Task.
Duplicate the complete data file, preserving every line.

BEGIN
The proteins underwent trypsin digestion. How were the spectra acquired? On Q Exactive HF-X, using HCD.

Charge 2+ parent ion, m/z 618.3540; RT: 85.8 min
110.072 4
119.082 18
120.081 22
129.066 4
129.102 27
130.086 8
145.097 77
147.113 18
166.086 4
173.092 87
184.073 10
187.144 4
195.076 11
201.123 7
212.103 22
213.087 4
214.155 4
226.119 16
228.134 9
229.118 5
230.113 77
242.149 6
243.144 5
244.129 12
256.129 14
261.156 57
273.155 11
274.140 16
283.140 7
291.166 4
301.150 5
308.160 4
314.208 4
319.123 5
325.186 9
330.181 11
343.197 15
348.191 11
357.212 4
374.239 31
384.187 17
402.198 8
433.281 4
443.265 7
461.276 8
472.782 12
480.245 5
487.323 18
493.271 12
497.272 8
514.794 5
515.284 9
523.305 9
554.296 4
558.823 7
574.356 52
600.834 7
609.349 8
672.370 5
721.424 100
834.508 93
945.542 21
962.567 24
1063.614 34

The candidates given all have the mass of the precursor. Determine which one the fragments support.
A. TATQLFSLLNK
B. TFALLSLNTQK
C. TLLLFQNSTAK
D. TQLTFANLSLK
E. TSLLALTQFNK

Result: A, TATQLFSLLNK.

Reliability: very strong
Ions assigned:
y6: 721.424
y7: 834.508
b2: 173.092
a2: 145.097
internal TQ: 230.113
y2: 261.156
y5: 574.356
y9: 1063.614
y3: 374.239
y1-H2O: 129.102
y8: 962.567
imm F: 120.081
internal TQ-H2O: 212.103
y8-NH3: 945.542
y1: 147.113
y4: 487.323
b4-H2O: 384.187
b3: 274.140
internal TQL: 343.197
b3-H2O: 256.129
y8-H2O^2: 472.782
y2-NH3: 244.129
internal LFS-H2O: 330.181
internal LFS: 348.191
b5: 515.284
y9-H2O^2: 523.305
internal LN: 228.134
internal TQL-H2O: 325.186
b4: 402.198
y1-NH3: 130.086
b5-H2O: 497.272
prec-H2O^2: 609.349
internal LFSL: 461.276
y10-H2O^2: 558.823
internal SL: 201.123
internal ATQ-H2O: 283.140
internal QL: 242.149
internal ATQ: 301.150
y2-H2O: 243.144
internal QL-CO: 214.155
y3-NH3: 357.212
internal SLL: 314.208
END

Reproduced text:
The proteins underwent trypsin digestion. How were the spectra acquired? On Q Exactive HF-X, using HCD.

Charge 2+ parent ion, m/z 618.3540; RT: 85.8 min
110.072 4
119.082 18
120.081 22
129.066 4
129.102 27
130.086 8
145.097 77
147.113 18
166.086 4
173.092 87
184.073 10
187.144 4
195.076 11
201.123 7
212.103 22
213.087 4
214.155 4
226.119 16
228.134 9
229.118 5
230.113 77
242.149 6
243.144 5
244.129 12
256.129 14
261.156 57
273.155 11
274.140 16
283.140 7
291.166 4
301.150 5
308.160 4
314.208 4
319.123 5
325.186 9
330.181 11
343.197 15
348.191 11
357.212 4
374.239 31
384.187 17
402.198 8
433.281 4
443.265 7
461.276 8
472.782 12
480.245 5
487.323 18
493.271 12
497.272 8
514.794 5
515.284 9
523.305 9
554.296 4
558.823 7
574.356 52
600.834 7
609.349 8
672.370 5
721.424 100
834.508 93
945.542 21
962.567 24
1063.614 34

The candidates given all have the mass of the precursor. Determine which one the fragments support.
A. TATQLFSLLNK
B. TFALLSLNTQK
C. TLLLFQNSTAK
D. TQLTFANLSLK
E. TSLLALTQFNK

Result: A, TATQLFSLLNK.

Reliability: very strong
Ions assigned:
y6: 721.424
y7: 834.508
b2: 173.092
a2: 145.097
internal TQ: 230.113
y2: 261.156
y5: 574.356
y9: 1063.614
y3: 374.239
y1-H2O: 129.102
y8: 962.567
imm F: 120.081
internal TQ-H2O: 212.103
y8-NH3: 945.542
y1: 147.113
y4: 487.323
b4-H2O: 384.187
b3: 274.140
internal TQL: 343.197
b3-H2O: 256.129
y8-H2O^2: 472.782
y2-NH3: 244.129
internal LFS-H2O: 330.181
internal LFS: 348.191
b5: 515.284
y9-H2O^2: 523.305
internal LN: 228.134
internal TQL-H2O: 325.186
b4: 402.198
y1-NH3: 130.086
b5-H2O: 497.272
prec-H2O^2: 609.349
internal LFSL: 461.276
y10-H2O^2: 558.823
internal SL: 201.123
internal ATQ-H2O: 283.140
internal QL: 242.149
internal ATQ: 301.150
y2-H2O: 243.144
internal QL-CO: 214.155
y3-NH3: 357.212
internal SLL: 314.208